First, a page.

Adam Simspon _ Boundaries

A floor-to-ceiling artwork, appearing on all sides of an elevator vestibule at the ‘Boundary Hotel’, situated on Boundary Street in East London.

The artwork was devised around a grid of boundary walls. Each segment is approximately 170mm square. The aim was to take an alternative approach to dealing with the seemingly dead space of an elevator interior, by immersing the visitor in an epic artwork, which is impossible to absorb in one short trip. Each journey offers a chance to study a new scene: a geometric toile de jouy, of sorts.






Artist’s website

Beastman’s Murals

Australian artist Beastman’s murals flow like freeform doodles across building facades. Tessellating triangle patterns, organic, leaf-like shapes, and radiating beams of color morph into one another to create symmetrical, mandala-like designs. Beastman’s latest work was spotted in the Re.Discover festival in Bunbury, Australia, which took place this past weekend. The new piece drapes a woven-looking pattern over a hexagonal building like a psychedelic koozie or quilt. Check out Beastman’s latest murals and studio works below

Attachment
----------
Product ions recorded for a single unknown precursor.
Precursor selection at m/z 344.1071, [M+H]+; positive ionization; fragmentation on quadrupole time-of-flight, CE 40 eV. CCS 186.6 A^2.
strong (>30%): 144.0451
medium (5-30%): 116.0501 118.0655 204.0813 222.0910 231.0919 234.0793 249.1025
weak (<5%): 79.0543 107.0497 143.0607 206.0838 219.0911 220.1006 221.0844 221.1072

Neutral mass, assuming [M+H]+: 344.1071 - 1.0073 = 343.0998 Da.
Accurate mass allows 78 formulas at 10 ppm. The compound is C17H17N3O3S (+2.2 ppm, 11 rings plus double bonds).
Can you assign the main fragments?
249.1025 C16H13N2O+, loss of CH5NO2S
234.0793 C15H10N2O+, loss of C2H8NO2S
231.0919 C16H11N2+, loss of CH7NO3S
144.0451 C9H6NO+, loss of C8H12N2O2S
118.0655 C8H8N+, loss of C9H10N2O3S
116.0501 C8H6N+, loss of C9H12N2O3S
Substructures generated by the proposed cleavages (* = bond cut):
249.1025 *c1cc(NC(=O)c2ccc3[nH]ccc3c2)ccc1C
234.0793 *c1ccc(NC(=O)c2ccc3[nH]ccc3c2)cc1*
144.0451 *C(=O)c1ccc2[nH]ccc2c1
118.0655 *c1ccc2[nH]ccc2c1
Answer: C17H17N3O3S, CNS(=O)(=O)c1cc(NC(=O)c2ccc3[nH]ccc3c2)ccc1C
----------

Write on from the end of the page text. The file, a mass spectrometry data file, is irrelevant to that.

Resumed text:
Bazaar Urbanism

Havana is defined by the critical density of its centre: narrow streets limited by buildings hiding in their interiors patios and communal spaces. The project occupies an entire block and contains the morphological richness of the existing city with its alterations between dense volumes and empty spaces and the gradient from public to private, creating a new neighborhood for the city. In Havana, one could argue that life activity happens on the street, often times leaving interior patios in a state of neglect and decay. Rather than providing points of urban interaction within the city fabric, such spaces end up as empty voids.

Markets have historically been spaces of urban congestion, spaces that grow within the city fabric and provide central community nodes. Considering the empty voids within the city, the project attempts to re-think their function as centers of activity by inserting within them the informality of the market and bringing the urban street back into the housing block. Such spaces could then be considered small scale plazas within the larger city. What matters is of the things happening in the voids, leaving room for the unanticipated.

Christina Argyros






Via Bazaar Urbanism at Yale